To draw attention to the way good scientists are pressured into publishing bad science (read: sensational and surprising results), researchers in the US developed a computer model to simulate what happens when scientists compete for academic prestige and jobs.Yep; I've been there, seen it and done it.
In the model, devised by researchers at the University of California, Merced, all the simulated lab groups they put in these scenarios were honest – they didn't intentionally cheat or fudge results.
But they received greater rewards if they published 'novel' findings – as happens in the real world. They also had to expend greater effort to be rigorous in their methods – which would improve the quality of their research, but lower their academic output.
"The result: Over time, effort decreased to its minimum value, and the rate of false discoveries skyrocketed," lead researcher Paul Smaldino explains in The Conversation.
And what's more, the model suggests that the 'bad' (if you will) scientists who take shortcuts in relation to the incentives on offer will end up passing on their methods to the next generation of scientists who work in their lab, creating in effect an evolutionary conundrum that the study authors call "the natural selection of bad science".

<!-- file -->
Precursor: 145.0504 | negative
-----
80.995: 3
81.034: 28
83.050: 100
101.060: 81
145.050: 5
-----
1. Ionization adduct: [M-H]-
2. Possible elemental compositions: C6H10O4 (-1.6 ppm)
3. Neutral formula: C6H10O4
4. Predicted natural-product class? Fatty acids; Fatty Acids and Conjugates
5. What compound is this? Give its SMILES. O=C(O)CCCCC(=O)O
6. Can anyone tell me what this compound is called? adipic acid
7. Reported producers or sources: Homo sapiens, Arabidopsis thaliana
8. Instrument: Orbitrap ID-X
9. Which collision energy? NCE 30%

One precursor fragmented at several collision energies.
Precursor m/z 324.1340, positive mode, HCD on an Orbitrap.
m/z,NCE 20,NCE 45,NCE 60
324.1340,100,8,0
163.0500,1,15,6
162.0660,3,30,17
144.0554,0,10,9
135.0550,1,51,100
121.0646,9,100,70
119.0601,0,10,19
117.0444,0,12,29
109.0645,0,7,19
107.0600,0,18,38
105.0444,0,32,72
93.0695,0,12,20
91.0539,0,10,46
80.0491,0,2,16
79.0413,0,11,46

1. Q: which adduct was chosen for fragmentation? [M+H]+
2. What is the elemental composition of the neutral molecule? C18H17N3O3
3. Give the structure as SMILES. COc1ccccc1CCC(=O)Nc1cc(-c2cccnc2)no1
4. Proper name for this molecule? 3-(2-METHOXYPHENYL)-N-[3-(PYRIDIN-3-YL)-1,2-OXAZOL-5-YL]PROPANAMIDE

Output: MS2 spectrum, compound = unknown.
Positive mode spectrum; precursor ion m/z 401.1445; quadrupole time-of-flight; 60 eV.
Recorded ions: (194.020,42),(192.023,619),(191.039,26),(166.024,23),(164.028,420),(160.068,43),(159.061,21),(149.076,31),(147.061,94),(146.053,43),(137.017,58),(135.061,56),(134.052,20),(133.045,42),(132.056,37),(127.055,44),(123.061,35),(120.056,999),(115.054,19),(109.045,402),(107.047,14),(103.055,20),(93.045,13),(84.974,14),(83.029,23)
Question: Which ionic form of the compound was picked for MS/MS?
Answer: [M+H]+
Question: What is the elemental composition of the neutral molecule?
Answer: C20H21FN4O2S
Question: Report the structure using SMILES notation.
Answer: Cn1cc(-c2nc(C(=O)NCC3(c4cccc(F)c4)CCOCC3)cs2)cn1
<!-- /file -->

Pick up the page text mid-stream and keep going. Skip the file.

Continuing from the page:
"As long as the incentives are in place that reward publishing novel, surprising results, often and in high-visibility journals above other, more nuanced aspects of science, shoddy practices that maximise one's ability to do so will run rampant," Smaldino told Hannah Devlin at The Guardian.
. . .
"Scientists are just humans, and if organisations are dumb enough to rate them on sales figures, they will do discounts to reach the targets, just like any other sales person."
And this doesn't even begin to cover the effect of relentless politicization of science, where scientists are rewarded for confirming the biases of government toadies who dole out the grant money necessary for a successful research career, most of whom would have been unable carry out a research project.